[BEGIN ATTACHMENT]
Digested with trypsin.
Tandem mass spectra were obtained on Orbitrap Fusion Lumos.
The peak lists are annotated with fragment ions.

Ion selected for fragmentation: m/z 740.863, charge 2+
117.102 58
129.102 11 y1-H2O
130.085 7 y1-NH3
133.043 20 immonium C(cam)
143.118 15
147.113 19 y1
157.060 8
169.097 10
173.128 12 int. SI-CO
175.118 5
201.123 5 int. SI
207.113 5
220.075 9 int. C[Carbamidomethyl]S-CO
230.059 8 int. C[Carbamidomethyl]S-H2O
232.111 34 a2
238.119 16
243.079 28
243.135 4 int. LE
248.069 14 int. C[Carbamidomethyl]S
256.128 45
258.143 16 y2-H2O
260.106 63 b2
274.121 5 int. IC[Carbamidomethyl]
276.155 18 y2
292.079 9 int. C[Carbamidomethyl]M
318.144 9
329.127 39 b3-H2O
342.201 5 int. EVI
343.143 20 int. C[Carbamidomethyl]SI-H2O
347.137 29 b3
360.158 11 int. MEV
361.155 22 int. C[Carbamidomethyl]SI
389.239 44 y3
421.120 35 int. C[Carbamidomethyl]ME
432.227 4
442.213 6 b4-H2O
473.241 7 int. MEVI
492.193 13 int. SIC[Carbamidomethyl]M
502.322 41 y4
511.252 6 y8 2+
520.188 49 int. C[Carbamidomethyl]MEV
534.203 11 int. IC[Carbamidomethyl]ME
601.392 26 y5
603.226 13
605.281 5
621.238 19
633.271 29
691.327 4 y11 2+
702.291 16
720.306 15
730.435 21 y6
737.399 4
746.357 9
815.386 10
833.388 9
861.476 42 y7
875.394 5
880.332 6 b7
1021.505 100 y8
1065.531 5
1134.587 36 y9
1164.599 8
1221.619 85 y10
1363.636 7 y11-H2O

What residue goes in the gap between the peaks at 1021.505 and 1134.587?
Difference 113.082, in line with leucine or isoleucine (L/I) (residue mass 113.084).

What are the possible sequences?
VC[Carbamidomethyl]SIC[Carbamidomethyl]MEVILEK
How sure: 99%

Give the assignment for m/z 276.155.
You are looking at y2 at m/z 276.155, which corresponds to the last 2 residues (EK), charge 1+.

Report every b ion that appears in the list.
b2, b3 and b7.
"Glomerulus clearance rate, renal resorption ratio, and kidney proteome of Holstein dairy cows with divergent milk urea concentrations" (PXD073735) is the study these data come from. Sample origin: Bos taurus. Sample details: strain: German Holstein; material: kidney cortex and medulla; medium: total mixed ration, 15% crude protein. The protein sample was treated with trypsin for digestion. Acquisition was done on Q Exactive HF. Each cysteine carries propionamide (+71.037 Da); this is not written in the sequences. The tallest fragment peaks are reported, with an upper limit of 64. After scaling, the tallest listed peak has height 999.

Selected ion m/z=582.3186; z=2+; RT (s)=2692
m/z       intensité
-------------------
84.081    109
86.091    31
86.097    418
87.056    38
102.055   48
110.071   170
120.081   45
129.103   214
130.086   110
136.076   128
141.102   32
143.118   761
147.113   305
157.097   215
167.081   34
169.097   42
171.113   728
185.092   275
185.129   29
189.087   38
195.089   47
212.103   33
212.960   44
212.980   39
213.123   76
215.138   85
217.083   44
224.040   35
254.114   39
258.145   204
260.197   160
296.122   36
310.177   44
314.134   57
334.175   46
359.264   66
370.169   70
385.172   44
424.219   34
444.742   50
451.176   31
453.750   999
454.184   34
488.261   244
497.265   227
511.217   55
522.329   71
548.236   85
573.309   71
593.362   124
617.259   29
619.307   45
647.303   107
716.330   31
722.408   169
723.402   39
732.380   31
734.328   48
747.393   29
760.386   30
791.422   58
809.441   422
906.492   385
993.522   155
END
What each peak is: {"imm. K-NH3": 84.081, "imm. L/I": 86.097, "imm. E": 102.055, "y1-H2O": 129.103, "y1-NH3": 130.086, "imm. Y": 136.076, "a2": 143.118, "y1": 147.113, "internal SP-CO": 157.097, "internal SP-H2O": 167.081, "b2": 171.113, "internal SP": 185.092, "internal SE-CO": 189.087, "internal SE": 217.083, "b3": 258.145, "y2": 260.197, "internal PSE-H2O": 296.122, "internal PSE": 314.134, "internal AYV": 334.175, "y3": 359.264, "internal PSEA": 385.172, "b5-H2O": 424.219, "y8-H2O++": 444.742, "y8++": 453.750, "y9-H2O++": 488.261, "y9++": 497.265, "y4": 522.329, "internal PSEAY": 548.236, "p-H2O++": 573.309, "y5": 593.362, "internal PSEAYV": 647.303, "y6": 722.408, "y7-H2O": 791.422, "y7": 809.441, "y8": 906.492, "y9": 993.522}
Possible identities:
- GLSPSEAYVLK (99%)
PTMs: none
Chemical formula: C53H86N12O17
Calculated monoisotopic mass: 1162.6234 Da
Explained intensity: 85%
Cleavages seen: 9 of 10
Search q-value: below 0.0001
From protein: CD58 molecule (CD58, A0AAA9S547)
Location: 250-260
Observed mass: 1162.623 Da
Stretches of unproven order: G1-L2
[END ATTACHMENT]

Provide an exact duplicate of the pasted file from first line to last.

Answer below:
Digested with trypsin.
Tandem mass spectra were obtained on Orbitrap Fusion Lumos.
The peak lists are annotated with fragment ions.

Ion selected for fragmentation: m/z 740.863, charge 2+
117.102 58
129.102 11 y1-H2O
130.085 7 y1-NH3
133.043 20 immonium C(cam)
143.118 15
147.113 19 y1
157.060 8
169.097 10
173.128 12 int. SI-CO
175.118 5
201.123 5 int. SI
207.113 5
220.075 9 int. C[Carbamidomethyl]S-CO
230.059 8 int. C[Carbamidomethyl]S-H2O
232.111 34 a2
238.119 16
243.079 28
243.135 4 int. LE
248.069 14 int. C[Carbamidomethyl]S
256.128 45
258.143 16 y2-H2O
260.106 63 b2
274.121 5 int. IC[Carbamidomethyl]
276.155 18 y2
292.079 9 int. C[Carbamidomethyl]M
318.144 9
329.127 39 b3-H2O
342.201 5 int. EVI
343.143 20 int. C[Carbamidomethyl]SI-H2O
347.137 29 b3
360.158 11 int. MEV
361.155 22 int. C[Carbamidomethyl]SI
389.239 44 y3
421.120 35 int. C[Carbamidomethyl]ME
432.227 4
442.213 6 b4-H2O
473.241 7 int. MEVI
492.193 13 int. SIC[Carbamidomethyl]M
502.322 41 y4
511.252 6 y8 2+
520.188 49 int. C[Carbamidomethyl]MEV
534.203 11 int. IC[Carbamidomethyl]ME
601.392 26 y5
603.226 13
605.281 5
621.238 19
633.271 29
691.327 4 y11 2+
702.291 16
720.306 15
730.435 21 y6
737.399 4
746.357 9
815.386 10
833.388 9
861.476 42 y7
875.394 5
880.332 6 b7
1021.505 100 y8
1065.531 5
1134.587 36 y9
1164.599 8
1221.619 85 y10
1363.636 7 y11-H2O

What residue goes in the gap between the peaks at 1021.505 and 1134.587?
Difference 113.082, in line with leucine or isoleucine (L/I) (residue mass 113.084).

What are the possible sequences?
VC[Carbamidomethyl]SIC[Carbamidomethyl]MEVILEK
How sure: 99%

Give the assignment for m/z 276.155.
You are looking at y2 at m/z 276.155, which corresponds to the last 2 residues (EK), charge 1+.

Report every b ion that appears in the list.
b2, b3 and b7.
"Glomerulus clearance rate, renal resorption ratio, and kidney proteome of Holstein dairy cows with divergent milk urea concentrations" (PXD073735) is the study these data come from. Sample origin: Bos taurus. Sample details: strain: German Holstein; material: kidney cortex and medulla; medium: total mixed ration, 15% crude protein. The protein sample was treated with trypsin for digestion. Acquisition was done on Q Exactive HF. Each cysteine carries propionamide (+71.037 Da); this is not written in the sequences. The tallest fragment peaks are reported, with an upper limit of 64. After scaling, the tallest listed peak has height 999.

Selected ion m/z=582.3186; z=2+; RT (s)=2692
m/z       intensité
-------------------
84.081    109
86.091    31
86.097    418
87.056    38
102.055   48
110.071   170
120.081   45
129.103   214
130.086   110
136.076   128
141.102   32
143.118   761
147.113   305
157.097   215
167.081   34
169.097   42
171.113   728
185.092   275
185.129   29
189.087   38
195.089   47
212.103   33
212.960   44
212.980   39
213.123   76
215.138   85
217.083   44
224.040   35
254.114   39
258.145   204
260.197   160
296.122   36
310.177   44
314.134   57
334.175   46
359.264   66
370.169   70
385.172   44
424.219   34
444.742   50
451.176   31
453.750   999
454.184   34
488.261   244
497.265   227
511.217   55
522.329   71
548.236   85
573.309   71
593.362   124
617.259   29
619.307   45
647.303   107
716.330   31
722.408   169
723.402   39
732.380   31
734.328   48
747.393   29
760.386   30
791.422   58
809.441   422
906.492   385
993.522   155
END
What each peak is: {"imm. K-NH3": 84.081, "imm. L/I": 86.097, "imm. E": 102.055, "y1-H2O": 129.103, "y1-NH3": 130.086, "imm. Y": 136.076, "a2": 143.118, "y1": 147.113, "internal SP-CO": 157.097, "internal SP-H2O": 167.081, "b2": 171.113, "internal SP": 185.092, "internal SE-CO": 189.087, "internal SE": 217.083, "b3": 258.145, "y2": 260.197, "internal PSE-H2O": 296.122, "internal PSE": 314.134, "internal AYV": 334.175, "y3": 359.264, "internal PSEA": 385.172, "b5-H2O": 424.219, "y8-H2O++": 444.742, "y8++": 453.750, "y9-H2O++": 488.261, "y9++": 497.265, "y4": 522.329, "internal PSEAY": 548.236, "p-H2O++": 573.309, "y5": 593.362, "internal PSEAYV": 647.303, "y6": 722.408, "y7-H2O": 791.422, "y7": 809.441, "y8": 906.492, "y9": 993.522}
Possible identities:
- GLSPSEAYVLK (99%)
PTMs: none
Chemical formula: C53H86N12O17
Calculated monoisotopic mass: 1162.6234 Da
Explained intensity: 85%
Cleavages seen: 9 of 10
Search q-value: below 0.0001
From protein: CD58 molecule (CD58, A0AAA9S547)
Location: 250-260
Observed mass: 1162.623 Da
Stretches of unproven order: G1-L2